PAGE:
Last updated on August 3rd, 2021 at 02:48 pm
KaPloint collects and gamifies real-time slot machine data from partner casinos to increase customer acquisition, engagement and loyalty through app-based interactions. The startup has already established a partnership with a Wisconsin-based casino for pilot testing.
“The (Winnow) fund’s investment committee was impressed by their sound business plan, experienced team and the fact that they already have an industry partner on board,” Martin said in a statement.
The investment amount was not disclosed.
KaPloint was founded in 2020 by Grant Stousland and Brett Rimkus. Stousland, KaPloint’s CEO, was previously with Gaming Informatics where he led its acquisition of Kobetron in 2016 as president and CEO. Rimkus serves as CFO and advisor to KaPloint and is also a co-founder of Singlewire Software.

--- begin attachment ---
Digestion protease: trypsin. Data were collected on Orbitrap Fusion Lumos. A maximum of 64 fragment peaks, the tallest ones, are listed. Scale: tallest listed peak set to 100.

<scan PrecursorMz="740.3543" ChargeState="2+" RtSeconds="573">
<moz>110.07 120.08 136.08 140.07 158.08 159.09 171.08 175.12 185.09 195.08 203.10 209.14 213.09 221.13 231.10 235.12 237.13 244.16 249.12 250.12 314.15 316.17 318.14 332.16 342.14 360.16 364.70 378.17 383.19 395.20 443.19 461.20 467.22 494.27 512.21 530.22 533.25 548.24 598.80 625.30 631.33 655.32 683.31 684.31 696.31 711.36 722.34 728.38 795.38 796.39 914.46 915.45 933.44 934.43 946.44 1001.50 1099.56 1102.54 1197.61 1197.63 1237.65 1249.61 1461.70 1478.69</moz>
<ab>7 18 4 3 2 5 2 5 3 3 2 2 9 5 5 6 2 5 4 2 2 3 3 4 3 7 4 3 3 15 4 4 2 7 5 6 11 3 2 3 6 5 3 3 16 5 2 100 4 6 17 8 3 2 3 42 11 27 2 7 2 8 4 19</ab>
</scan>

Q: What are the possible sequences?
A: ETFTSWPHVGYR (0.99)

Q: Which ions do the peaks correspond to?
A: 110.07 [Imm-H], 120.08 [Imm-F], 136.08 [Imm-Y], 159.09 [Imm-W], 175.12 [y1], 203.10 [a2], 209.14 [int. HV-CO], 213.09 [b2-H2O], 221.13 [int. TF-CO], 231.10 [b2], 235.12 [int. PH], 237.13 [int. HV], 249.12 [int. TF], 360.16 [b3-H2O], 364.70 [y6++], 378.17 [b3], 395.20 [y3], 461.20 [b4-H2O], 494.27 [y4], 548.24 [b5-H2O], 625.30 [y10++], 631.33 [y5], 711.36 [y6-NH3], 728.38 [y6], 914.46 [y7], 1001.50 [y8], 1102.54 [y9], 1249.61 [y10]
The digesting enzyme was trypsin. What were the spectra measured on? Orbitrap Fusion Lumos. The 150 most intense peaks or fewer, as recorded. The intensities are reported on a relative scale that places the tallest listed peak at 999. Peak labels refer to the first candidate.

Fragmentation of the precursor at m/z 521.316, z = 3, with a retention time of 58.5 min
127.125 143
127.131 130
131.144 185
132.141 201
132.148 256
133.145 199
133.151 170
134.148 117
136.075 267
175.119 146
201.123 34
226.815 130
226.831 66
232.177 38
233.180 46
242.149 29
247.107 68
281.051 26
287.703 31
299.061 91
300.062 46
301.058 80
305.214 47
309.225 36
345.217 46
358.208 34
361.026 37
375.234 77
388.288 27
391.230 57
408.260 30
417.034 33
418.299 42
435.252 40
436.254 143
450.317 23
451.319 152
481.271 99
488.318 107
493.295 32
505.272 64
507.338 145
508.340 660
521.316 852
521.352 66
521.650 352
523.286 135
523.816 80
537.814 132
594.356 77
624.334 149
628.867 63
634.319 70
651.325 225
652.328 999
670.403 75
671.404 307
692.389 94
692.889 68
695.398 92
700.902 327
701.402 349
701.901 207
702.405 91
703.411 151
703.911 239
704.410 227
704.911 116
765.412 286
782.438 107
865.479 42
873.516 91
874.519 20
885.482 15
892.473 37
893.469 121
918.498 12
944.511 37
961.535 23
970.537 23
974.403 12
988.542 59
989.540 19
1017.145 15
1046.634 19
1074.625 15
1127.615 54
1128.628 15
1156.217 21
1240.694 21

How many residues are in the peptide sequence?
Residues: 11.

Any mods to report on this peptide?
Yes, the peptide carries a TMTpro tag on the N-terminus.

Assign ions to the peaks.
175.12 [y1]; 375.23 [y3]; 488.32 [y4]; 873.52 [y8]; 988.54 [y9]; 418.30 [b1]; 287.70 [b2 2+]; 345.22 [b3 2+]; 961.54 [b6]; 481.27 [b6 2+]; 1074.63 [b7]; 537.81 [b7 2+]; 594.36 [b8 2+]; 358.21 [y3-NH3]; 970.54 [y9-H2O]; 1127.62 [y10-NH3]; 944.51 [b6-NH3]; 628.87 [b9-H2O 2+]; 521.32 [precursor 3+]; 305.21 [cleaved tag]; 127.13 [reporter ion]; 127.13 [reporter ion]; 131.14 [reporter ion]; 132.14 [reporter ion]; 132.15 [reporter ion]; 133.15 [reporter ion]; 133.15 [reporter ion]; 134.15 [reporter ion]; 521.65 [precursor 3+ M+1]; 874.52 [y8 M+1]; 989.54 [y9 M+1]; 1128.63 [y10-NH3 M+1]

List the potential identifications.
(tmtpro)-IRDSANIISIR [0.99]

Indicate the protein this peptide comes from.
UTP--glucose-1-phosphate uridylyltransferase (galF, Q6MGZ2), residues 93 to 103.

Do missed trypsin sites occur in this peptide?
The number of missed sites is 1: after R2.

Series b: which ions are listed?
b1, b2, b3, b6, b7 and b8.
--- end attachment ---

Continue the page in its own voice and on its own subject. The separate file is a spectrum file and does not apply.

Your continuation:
KaPloint plans to use Winnow Fund’s investment for software development, with a planned product launch to take place in the third quarter of 2021, according to a press release.
“We are excited to have Winnow Fund’s visionary investment and support as we work to launch our first-in-class player app that is sure to make waves in the casino industry,” Stousland said in a statement.
The Winnow fund is one of five Wisconsin-based venture capital funds with the Badger Fund of Funds, Wisconsin’s 8-year-old state-backed venture capital program designed to invest in Wisconsin-based startups.
The Winnow Fund began its investment phase in January after Martin raised $10.2 million over a two-year period. The VC fund aims make $250,000 to $500,000 investments in early-stage companies, but also has the capacity to make $50,000 to $100,000 investments for smaller companies at the proof-of-concept stage.
The fund’s investing strategy is based on sourcing deals from Wisconsin colleges and universities and product ideas developed by students. However, the Winnow Fund can invest in any startup so long as it is based in Wisconsin.
“We do still want to invest in universities, but when a good opportunity comes up, we can’t ignore it,” Martin said. “We are still seeing other promising things coming from universities and that remains a focus area for us.”